The last eel of the Rio Grande grows up lonely, brown and serpentine, a river with gills and a pulse swimming inside itself, spooning the river’s oxbows eager for siblings. What the eel doesn’t know could fill a book: that hydroelectric dams keep its kind from traveling upstream to spawn; that eels live elsewhere churning by the hundreds in slicktight knots; the taste of its own firm flesh smothered in soy sauce. The last eel stays ignorant, growing fat on cigarette butts and dreams of parents, growing heavy and slow feeding on the heavy metal hodgepodge downstream of the power plants, a bully coiled up in dark water only coming out to scare smaller fish into submission. And then one day it happens: the flossy flick of a line, the hook and tug before the drag. The eel fights, but its broad, tubed muscles are lazy from afternoon sleeps. It hasn’t run swiftly through a spring flood in years. Hands pull it easily from the water, helped along by the river saying ‘take it, I don’t want this anymore.’
From there the eel begins a backward migration. First in the bed of a pickup truck, sliding around the metal box with each hard right and left and nothing to breathe but a rectangle of sky too blue not seen through water. Then splashdown into a pond, a shallow depression in the earth where orange and white fish huddle in the corner and watch the eel with fear. Their gold scales are more beautiful than anything the eel has ever seen, more so even than the blue damselflies fluttering over the river in their mating twists. But before the eel can reach out and let the fish know they have nothing to fear from its dense and snaky body, it’s pulled from the water again and placed in an ice chest where, to the eel’s great relief, the world slows down for awhile.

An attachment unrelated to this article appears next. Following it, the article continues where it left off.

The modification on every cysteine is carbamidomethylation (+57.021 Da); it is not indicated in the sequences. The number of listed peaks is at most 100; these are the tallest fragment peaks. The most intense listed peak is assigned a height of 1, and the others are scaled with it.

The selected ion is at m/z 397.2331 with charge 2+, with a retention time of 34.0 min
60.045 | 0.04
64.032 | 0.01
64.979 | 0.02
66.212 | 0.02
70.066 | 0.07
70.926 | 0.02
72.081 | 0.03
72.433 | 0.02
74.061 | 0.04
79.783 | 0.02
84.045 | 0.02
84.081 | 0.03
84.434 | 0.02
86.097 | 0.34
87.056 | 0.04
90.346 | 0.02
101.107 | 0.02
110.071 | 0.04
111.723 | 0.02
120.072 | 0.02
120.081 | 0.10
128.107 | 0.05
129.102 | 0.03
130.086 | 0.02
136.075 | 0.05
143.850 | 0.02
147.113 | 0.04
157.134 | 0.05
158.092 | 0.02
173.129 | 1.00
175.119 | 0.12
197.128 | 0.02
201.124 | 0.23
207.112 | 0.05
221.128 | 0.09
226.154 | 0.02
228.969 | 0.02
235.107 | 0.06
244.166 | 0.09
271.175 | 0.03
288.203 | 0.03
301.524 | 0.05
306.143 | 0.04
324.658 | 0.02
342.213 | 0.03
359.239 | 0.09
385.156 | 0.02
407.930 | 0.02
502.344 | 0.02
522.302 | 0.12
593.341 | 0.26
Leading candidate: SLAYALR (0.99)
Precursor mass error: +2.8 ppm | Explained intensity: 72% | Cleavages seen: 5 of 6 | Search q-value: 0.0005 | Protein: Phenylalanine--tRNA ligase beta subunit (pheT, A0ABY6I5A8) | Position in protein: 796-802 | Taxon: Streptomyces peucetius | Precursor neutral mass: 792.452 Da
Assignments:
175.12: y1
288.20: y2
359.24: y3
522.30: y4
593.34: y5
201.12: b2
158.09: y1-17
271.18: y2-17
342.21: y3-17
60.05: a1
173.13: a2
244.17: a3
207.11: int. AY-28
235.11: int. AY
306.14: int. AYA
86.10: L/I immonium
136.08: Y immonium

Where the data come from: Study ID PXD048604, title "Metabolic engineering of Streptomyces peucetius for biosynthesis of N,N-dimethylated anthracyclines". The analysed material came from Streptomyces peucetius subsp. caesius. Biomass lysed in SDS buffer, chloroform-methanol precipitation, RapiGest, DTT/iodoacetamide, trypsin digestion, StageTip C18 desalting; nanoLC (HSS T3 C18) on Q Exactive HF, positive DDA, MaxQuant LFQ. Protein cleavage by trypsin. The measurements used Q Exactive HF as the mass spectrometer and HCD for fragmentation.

When the eel wakes it’s as if time has exploded into reels of colored lights, whirligigs of sparks and big tents striped red and white. Crowds of people stop eyeheight to stare at the eel in an aquarium with a bubbler for oxygen and even less space than the pond. For 17 days the eel’s lanky body bunches like a rubber band inside the box, but the eel barely registers captivity, so hungry is it for the fair treats held by the children who smear the glass with sticky hands. Golden doughnuts and ice cream cones and tenderlooking meat rounds impaled on sticks and chewy taffy stuck between teeth. On the seventeenth day a girl who loves the water and all things swimming sticks her hand in the tank and the eel bites off her little finger, savoring the taste of blood and powdered sugar.
The eel is declared a ward of the state and khaki-suited agents deliver it to a roomy tank in the visitors’ center, just a few miles from the Rio Grande, where it will live another 18 months. Its skin hangs in heavy corrugated folds. Small sores open up like little mouths along its spine, and the metallic diet of the eel’s early years makes remembering difficult. The only scenery is hand-painted dioramas on the walls, of which the eel makes a daily critique. The acrylic river is stippled in a pattern all wrong for water. The height and drama of horizon, typically inaccessible to the eel without limbs that lift you up above the land, is flattened and amateur. But on days when the volunteers forget to clean the tank, the cloudy glass blurs the peaks and buttes, smashes their rust orange silhouettes together with the brownish green and greenish purple of the chaparral, and it speaks through the glass to another part of the eel deep inside that held onto the memories of previous animals.
Callum Angus has been a naturalist, a fishmonger, a reporter in Idaho, and an advocate for transgender youth. An alum of Mount Holyoke College, he now lives in Amherst, Massachusetts and teaches creative writing while finishing his MFA. His short stories, personal essays, and reviews have appeared or are forthcoming in The Offing, The Normal School, BuzzFeed, Queen Mob’s Tea House, Origins Journal, Rain Taxi and elsewhere. He is working on his first novel.
Photo courtesy of Flickr Creative Commons user mypubliclands.